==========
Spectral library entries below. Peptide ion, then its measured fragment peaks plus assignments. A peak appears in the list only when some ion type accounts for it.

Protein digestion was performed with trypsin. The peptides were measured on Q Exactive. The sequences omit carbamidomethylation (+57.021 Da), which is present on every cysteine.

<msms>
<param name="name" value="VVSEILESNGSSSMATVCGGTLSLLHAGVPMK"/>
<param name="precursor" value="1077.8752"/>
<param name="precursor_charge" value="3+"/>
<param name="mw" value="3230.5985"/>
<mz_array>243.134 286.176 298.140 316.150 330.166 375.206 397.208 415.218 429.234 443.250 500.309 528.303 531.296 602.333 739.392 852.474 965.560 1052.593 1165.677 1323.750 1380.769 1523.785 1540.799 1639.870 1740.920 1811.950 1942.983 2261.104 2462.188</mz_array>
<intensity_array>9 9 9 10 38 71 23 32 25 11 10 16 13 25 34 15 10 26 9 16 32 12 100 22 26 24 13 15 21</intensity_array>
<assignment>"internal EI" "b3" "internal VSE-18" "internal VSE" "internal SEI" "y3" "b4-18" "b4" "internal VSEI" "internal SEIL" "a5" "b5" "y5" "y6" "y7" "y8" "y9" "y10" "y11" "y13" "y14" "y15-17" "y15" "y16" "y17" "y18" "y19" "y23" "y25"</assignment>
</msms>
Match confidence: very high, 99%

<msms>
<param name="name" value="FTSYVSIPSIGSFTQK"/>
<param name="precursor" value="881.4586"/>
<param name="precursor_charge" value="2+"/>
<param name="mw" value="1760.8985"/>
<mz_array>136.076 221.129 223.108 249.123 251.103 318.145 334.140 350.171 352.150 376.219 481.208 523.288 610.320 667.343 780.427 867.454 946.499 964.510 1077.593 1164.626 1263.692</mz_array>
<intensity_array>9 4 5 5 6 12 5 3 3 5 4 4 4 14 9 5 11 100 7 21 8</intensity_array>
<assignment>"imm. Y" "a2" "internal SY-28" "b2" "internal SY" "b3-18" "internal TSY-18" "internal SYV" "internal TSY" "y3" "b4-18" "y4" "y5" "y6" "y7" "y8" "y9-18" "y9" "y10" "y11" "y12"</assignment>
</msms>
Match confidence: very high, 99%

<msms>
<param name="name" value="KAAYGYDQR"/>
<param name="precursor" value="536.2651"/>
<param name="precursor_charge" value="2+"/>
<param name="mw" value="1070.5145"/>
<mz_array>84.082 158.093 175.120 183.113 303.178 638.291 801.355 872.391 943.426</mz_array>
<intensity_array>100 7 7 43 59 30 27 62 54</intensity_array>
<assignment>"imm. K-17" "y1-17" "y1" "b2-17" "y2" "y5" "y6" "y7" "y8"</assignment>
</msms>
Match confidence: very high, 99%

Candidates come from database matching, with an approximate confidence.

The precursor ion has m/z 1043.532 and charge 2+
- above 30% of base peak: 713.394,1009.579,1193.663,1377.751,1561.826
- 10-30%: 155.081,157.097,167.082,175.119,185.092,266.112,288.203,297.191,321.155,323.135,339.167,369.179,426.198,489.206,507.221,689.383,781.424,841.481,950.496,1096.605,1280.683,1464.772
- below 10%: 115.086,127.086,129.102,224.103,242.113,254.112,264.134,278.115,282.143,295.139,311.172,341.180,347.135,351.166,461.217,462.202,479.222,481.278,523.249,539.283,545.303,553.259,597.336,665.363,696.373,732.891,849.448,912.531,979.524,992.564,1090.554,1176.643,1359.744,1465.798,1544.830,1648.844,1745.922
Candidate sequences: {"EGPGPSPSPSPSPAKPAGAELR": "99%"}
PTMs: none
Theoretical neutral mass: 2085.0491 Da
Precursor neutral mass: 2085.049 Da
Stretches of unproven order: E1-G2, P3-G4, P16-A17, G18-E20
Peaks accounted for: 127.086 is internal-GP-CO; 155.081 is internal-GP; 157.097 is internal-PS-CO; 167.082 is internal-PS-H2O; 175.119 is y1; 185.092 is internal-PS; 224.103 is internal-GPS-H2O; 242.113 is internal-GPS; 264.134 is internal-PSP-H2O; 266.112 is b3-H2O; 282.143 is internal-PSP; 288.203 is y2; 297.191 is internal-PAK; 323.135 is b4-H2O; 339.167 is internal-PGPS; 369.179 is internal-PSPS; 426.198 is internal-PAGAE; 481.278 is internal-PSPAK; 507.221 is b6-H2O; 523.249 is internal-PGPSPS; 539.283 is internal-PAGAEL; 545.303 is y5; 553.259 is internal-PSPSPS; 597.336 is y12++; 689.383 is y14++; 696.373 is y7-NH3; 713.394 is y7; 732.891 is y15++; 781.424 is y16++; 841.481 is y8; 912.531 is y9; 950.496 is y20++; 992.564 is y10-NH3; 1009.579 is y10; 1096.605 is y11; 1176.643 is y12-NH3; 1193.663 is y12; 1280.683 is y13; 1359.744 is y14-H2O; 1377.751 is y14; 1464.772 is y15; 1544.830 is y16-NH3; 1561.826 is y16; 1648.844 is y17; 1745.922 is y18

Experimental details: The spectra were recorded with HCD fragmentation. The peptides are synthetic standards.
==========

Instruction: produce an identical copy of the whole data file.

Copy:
Spectral library entries below. Peptide ion, then its measured fragment peaks plus assignments. A peak appears in the list only when some ion type accounts for it.

Protein digestion was performed with trypsin. The peptides were measured on Q Exactive. The sequences omit carbamidomethylation (+57.021 Da), which is present on every cysteine.

<msms>
<param name="name" value="VVSEILESNGSSSMATVCGGTLSLLHAGVPMK"/>
<param name="precursor" value="1077.8752"/>
<param name="precursor_charge" value="3+"/>
<param name="mw" value="3230.5985"/>
<mz_array>243.134 286.176 298.140 316.150 330.166 375.206 397.208 415.218 429.234 443.250 500.309 528.303 531.296 602.333 739.392 852.474 965.560 1052.593 1165.677 1323.750 1380.769 1523.785 1540.799 1639.870 1740.920 1811.950 1942.983 2261.104 2462.188</mz_array>
<intensity_array>9 9 9 10 38 71 23 32 25 11 10 16 13 25 34 15 10 26 9 16 32 12 100 22 26 24 13 15 21</intensity_array>
<assignment>"internal EI" "b3" "internal VSE-18" "internal VSE" "internal SEI" "y3" "b4-18" "b4" "internal VSEI" "internal SEIL" "a5" "b5" "y5" "y6" "y7" "y8" "y9" "y10" "y11" "y13" "y14" "y15-17" "y15" "y16" "y17" "y18" "y19" "y23" "y25"</assignment>
</msms>
Match confidence: very high, 99%

<msms>
<param name="name" value="FTSYVSIPSIGSFTQK"/>
<param name="precursor" value="881.4586"/>
<param name="precursor_charge" value="2+"/>
<param name="mw" value="1760.8985"/>
<mz_array>136.076 221.129 223.108 249.123 251.103 318.145 334.140 350.171 352.150 376.219 481.208 523.288 610.320 667.343 780.427 867.454 946.499 964.510 1077.593 1164.626 1263.692</mz_array>
<intensity_array>9 4 5 5 6 12 5 3 3 5 4 4 4 14 9 5 11 100 7 21 8</intensity_array>
<assignment>"imm. Y" "a2" "internal SY-28" "b2" "internal SY" "b3-18" "internal TSY-18" "internal SYV" "internal TSY" "y3" "b4-18" "y4" "y5" "y6" "y7" "y8" "y9-18" "y9" "y10" "y11" "y12"</assignment>
</msms>
Match confidence: very high, 99%

<msms>
<param name="name" value="KAAYGYDQR"/>
<param name="precursor" value="536.2651"/>
<param name="precursor_charge" value="2+"/>
<param name="mw" value="1070.5145"/>
<mz_array>84.082 158.093 175.120 183.113 303.178 638.291 801.355 872.391 943.426</mz_array>
<intensity_array>100 7 7 43 59 30 27 62 54</intensity_array>
<assignment>"imm. K-17" "y1-17" "y1" "b2-17" "y2" "y5" "y6" "y7" "y8"</assignment>
</msms>
Match confidence: very high, 99%

Candidates come from database matching, with an approximate confidence.

The precursor ion has m/z 1043.532 and charge 2+
- above 30% of base peak: 713.394,1009.579,1193.663,1377.751,1561.826
- 10-30%: 155.081,157.097,167.082,175.119,185.092,266.112,288.203,297.191,321.155,323.135,339.167,369.179,426.198,489.206,507.221,689.383,781.424,841.481,950.496,1096.605,1280.683,1464.772
- below 10%: 115.086,127.086,129.102,224.103,242.113,254.112,264.134,278.115,282.143,295.139,311.172,341.180,347.135,351.166,461.217,462.202,479.222,481.278,523.249,539.283,545.303,553.259,597.336,665.363,696.373,732.891,849.448,912.531,979.524,992.564,1090.554,1176.643,1359.744,1465.798,1544.830,1648.844,1745.922
Candidate sequences: {"EGPGPSPSPSPSPAKPAGAELR": "99%"}
PTMs: none
Theoretical neutral mass: 2085.0491 Da
Precursor neutral mass: 2085.049 Da
Stretches of unproven order: E1-G2, P3-G4, P16-A17, G18-E20
Peaks accounted for: 127.086 is internal-GP-CO; 155.081 is internal-GP; 157.097 is internal-PS-CO; 167.082 is internal-PS-H2O; 175.119 is y1; 185.092 is internal-PS; 224.103 is internal-GPS-H2O; 242.113 is internal-GPS; 264.134 is internal-PSP-H2O; 266.112 is b3-H2O; 282.143 is internal-PSP; 288.203 is y2; 297.191 is internal-PAK; 323.135 is b4-H2O; 339.167 is internal-PGPS; 369.179 is internal-PSPS; 426.198 is internal-PAGAE; 481.278 is internal-PSPAK; 507.221 is b6-H2O; 523.249 is internal-PGPSPS; 539.283 is internal-PAGAEL; 545.303 is y5; 553.259 is internal-PSPSPS; 597.336 is y12++; 689.383 is y14++; 696.373 is y7-NH3; 713.394 is y7; 732.891 is y15++; 781.424 is y16++; 841.481 is y8; 912.531 is y9; 950.496 is y20++; 992.564 is y10-NH3; 1009.579 is y10; 1096.605 is y11; 1176.643 is y12-NH3; 1193.663 is y12; 1280.683 is y13; 1359.744 is y14-H2O; 1377.751 is y14; 1464.772 is y15; 1544.830 is y16-NH3; 1561.826 is y16; 1648.844 is y17; 1745.922 is y18

Experimental details: The spectra were recorded with HCD fragmentation. The peptides are synthetic standards.